Regular readers will know that I have been live-blogging the Eurovision Song Contest final since 2011. Every year I sit down in front of the TV, metronome and guitar in hand, and write live musical analysis of the songs in real time, then attempt to predict the winner before the voting starts. Here’s the full archive 2011-2019 (spoiler – I only managed a home run in 2015, with all the top 3 correct, in the right order). My approach (in all musicology) has always been to try to analyse and understand the underlying songs/tracks on a musical level, and move past all the camp theatricality and geopolitics. I take the view that all popular music is ‘good’ by someone’s standard, and that it’s as interesting to analyse songs from a mainstream TV event like the ESC as it is to look at more obscure/highbrow material. Those who carry the scales of musicology should be blindfolded.
In 2020, the planned contest in Rotterdam was canceled due to worldwide restrictions, but in a strange turn of events, Netflix asked me to undertake some academic research into the musical characteristics of the songs over the past decade. The research was commissioned in part as a celebration of the contest, and also to promote the release of the 2020 movie Eurovision Song Contest: The Story of Fire Saga starring Will Ferrell and Rachel McAdams. Working with my friend and colleague Simon Troup (Digital Music Art UK), we analysed the 259 finalists from 2010-2019, immersing ourselves in the corpus over an intense 15-day listening period, and extracting high-level data (key, BPM, style, lyric theme etc) to see what we could learn about voter preferences and song evolution.
We’ll be publishing a pre-publication version of the research paper very soon, and the full academic paper sometime in 2021 after peer review, so this blog post is a preview of some of the early findings, with some song excerpts, and commentary on the songs from the 2020 contest that never was, and also some analysis of the songs from the movie.
Songs for Europe: a music and lyric analysis of 259 finalists from the Eurovision Song Contest 2010-2019
A research project in progress 2020-2022
Two musicologists have published the early findings of academic research analysing the 259 songs that have appeared in the Eurovision Song Contest finals 2010-2019. They used a combination of computer analysis, music transcription, immersive listening, and lyric interpretation to identify every song’s lyric theme, style, and musical attributes, and then analysed the data to explore the characteristics of the songs that attract the most votes in the contest.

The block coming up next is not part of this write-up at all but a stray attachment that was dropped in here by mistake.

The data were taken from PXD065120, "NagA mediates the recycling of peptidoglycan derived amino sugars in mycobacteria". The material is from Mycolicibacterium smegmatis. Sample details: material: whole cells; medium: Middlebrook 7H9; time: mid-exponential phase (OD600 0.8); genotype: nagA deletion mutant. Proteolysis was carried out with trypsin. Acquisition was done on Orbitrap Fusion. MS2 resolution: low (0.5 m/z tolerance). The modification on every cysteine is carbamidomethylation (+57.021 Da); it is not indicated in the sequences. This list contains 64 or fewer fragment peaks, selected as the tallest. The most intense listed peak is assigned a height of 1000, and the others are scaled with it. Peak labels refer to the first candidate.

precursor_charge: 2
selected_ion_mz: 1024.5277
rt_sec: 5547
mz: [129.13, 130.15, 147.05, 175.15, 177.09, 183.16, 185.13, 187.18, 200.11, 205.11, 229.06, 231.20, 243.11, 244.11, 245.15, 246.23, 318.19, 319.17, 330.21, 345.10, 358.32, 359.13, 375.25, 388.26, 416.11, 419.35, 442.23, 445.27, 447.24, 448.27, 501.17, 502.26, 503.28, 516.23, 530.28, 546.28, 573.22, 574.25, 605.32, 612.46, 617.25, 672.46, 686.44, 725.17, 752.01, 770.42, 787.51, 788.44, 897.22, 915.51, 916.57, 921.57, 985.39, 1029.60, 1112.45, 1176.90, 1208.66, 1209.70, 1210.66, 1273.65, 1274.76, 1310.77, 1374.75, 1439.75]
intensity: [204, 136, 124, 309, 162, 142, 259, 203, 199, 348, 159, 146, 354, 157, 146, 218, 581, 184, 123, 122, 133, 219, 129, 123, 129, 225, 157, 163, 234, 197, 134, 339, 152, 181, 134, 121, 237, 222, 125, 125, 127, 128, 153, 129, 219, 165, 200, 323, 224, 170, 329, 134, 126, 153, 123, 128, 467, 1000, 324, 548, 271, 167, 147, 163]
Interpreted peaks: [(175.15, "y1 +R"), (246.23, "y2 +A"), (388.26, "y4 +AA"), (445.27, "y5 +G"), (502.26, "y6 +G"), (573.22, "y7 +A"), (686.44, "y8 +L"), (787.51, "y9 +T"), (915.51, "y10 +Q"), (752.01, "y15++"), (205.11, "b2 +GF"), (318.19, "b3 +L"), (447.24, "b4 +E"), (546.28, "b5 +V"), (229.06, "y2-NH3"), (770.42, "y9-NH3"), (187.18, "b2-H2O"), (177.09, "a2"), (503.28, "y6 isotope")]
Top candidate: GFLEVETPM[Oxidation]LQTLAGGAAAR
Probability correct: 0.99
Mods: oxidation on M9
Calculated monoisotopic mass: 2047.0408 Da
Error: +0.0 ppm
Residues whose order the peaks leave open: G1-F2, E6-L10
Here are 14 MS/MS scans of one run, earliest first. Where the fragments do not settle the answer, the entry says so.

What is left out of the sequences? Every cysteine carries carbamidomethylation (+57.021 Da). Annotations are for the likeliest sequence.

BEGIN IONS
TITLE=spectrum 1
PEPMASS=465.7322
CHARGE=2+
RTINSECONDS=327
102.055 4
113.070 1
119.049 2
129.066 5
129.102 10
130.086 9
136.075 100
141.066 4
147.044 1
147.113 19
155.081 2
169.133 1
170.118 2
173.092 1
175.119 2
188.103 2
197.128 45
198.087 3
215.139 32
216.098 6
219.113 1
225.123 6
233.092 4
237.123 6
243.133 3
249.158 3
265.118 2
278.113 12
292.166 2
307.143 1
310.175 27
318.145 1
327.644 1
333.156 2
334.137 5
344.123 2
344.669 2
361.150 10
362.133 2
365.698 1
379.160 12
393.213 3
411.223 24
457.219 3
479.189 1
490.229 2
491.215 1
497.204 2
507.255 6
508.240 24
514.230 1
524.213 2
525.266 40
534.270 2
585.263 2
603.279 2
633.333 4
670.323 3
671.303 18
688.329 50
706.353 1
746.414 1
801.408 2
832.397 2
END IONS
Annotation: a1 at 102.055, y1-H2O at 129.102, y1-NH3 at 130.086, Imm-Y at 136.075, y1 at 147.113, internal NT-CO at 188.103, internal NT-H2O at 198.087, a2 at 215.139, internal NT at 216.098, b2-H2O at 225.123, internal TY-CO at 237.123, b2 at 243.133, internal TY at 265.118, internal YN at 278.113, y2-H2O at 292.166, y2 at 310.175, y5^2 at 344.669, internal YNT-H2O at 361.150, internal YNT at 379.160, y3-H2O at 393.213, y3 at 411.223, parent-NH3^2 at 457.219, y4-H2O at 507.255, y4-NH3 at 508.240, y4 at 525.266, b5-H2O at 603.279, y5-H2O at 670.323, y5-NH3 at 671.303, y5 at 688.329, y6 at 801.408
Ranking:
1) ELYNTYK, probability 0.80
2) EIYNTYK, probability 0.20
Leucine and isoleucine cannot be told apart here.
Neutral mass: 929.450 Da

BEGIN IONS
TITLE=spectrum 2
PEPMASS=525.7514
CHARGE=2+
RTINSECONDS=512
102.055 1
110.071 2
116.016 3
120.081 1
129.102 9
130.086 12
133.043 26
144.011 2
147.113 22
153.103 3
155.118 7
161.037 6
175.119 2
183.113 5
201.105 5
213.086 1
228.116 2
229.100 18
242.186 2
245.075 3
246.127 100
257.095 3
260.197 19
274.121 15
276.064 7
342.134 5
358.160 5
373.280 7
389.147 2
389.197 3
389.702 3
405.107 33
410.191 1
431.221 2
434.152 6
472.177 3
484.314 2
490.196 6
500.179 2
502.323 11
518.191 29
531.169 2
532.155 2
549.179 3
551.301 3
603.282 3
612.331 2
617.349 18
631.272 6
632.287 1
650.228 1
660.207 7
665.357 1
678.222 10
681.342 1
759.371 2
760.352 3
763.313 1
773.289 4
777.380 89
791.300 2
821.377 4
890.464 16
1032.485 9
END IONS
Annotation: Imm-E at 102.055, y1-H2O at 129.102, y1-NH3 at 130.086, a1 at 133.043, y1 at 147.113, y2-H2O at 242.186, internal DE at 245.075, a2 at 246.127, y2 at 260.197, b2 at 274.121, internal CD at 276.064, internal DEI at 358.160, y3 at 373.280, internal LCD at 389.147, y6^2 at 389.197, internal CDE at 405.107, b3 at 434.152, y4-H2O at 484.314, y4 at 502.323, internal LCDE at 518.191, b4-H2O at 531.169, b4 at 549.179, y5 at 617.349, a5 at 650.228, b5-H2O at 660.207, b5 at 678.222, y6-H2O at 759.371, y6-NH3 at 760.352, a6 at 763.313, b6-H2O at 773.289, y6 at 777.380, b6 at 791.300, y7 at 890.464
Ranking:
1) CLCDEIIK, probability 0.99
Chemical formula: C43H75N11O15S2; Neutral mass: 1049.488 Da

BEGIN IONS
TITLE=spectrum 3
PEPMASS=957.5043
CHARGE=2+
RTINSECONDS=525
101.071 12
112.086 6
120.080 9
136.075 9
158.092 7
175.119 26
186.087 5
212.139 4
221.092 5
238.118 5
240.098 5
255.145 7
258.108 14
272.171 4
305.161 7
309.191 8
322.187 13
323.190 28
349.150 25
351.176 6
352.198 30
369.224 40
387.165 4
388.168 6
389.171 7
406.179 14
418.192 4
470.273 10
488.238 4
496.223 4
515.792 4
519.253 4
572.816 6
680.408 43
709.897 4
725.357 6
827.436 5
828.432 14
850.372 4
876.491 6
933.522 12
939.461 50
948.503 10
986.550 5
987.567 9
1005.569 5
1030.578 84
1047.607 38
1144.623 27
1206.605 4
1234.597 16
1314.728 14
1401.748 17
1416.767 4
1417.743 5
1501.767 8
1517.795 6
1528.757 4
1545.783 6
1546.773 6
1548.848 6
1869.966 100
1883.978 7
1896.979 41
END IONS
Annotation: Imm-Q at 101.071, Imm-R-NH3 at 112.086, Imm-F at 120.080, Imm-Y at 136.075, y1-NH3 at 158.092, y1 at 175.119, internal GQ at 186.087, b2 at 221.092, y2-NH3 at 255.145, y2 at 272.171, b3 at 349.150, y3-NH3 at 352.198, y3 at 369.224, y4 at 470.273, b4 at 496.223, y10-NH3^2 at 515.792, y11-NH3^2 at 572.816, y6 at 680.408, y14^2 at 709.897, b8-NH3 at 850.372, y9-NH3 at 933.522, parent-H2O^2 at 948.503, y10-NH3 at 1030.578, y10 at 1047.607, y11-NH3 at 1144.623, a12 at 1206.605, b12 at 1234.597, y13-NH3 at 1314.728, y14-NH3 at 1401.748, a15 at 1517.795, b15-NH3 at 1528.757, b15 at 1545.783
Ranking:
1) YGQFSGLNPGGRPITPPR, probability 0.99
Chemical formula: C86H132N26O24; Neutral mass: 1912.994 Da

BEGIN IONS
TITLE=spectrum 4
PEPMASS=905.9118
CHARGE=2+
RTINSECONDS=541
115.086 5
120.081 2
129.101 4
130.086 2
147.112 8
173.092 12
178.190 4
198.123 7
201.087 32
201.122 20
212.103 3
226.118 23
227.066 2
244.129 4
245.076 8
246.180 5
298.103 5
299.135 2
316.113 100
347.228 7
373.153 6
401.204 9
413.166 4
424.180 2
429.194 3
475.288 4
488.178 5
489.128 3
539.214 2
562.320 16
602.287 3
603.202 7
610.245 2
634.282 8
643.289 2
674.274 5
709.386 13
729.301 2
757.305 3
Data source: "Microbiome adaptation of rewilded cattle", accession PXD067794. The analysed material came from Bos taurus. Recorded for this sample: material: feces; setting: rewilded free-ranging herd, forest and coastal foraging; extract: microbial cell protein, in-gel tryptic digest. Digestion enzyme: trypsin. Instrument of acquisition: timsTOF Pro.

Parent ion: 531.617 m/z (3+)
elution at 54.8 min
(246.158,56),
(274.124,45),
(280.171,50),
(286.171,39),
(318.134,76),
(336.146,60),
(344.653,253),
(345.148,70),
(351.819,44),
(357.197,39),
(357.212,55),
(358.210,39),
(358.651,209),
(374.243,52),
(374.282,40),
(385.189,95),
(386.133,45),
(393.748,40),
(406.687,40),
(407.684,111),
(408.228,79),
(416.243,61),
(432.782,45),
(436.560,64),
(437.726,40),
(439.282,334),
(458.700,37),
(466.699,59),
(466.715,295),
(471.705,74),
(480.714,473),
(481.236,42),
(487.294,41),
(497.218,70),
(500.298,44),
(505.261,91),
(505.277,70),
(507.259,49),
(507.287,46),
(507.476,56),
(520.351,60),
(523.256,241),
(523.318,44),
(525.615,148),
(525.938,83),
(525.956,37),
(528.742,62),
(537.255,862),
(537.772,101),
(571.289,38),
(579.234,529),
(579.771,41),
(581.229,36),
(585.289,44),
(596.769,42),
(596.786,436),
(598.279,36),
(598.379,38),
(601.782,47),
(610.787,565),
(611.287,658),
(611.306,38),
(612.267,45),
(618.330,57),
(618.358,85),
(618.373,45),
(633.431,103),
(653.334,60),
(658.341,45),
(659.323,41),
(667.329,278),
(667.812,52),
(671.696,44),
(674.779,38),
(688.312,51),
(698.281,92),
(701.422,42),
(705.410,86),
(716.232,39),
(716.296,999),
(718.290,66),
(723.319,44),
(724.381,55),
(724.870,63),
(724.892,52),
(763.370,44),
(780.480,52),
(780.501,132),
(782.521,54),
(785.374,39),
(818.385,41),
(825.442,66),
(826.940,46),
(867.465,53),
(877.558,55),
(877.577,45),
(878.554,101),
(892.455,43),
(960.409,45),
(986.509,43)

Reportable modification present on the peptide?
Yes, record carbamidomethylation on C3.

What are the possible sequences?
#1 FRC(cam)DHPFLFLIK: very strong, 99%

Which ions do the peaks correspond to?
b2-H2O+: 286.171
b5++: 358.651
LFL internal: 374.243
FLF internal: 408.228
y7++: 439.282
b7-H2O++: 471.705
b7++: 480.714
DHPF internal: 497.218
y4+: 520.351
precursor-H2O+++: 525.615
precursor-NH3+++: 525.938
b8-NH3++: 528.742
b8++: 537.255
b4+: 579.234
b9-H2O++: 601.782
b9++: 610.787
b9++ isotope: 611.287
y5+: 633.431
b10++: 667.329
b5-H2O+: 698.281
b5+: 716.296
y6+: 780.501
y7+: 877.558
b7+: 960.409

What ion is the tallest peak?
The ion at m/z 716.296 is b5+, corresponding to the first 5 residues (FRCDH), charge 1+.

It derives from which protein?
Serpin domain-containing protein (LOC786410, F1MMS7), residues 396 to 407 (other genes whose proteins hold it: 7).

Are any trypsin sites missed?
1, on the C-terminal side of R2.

- There are six broad ‘archetypes’: Euro-pop, Ethno-pop, Ballad, Anthem, Schlager and Chanson.
- There are six broad lyric subjects: Love, Unity, Self-Assertion, Partying, History and Music, with love songs accounting for 69% of the whole, and 83% of the top 3.
- The most popular styles are Euro-pop, Ballad, Ethno-pop and Anthem, accounting for 79% of the total. The older styles (Schlager and Chanson) account for less than 5% of finalists.
- The classic Eurovision cliché of a key-change in the final choruses is alive and well, appearing in almost 20% of the finalists, but not among any of the winners.
- Eurovision appears to enjoy sadder songs in recent years – “winter” love songs have been more popular since 2018.
- The most successful finalists are Azerbaijan and Sweden, who qualified 9 times out of 10 (UK, Germany, Spain, Italy and France aka the ‘Big Five’ are guaranteed a place in the final).
- 65% of all songs were in a minor key; of these, more than half used the Aeolian mode aka natural minor scale.
- The mean average tempo is around 104 BPM, although the actual tempos tend to group around 70BPM (Ballads) and 125 BPM (Euro-pop).
- Eurovision winners are slowing down; the average tempo of the top 3 scoring songs dropped from 148 BPM (2010) to 76BPM (2019), helped by some successful Ballads in 2017 and 2019.
- Many popular styles of music outside Eurovision (metal, hip-hop, rap, punk, trap, country, techno) are almost completely absent from the contest, although they have an influence on the production of the archetype styles. Eurovision song styles appear to have ‘evolved’, in the cultural Darwinism sense, independently from mainstream global pop music. The researchers speculate that this is due to the particular cultural and structural factors at play in the Contest, in contrast to the more unregulated market forces that decide the popularity of mainstream hits.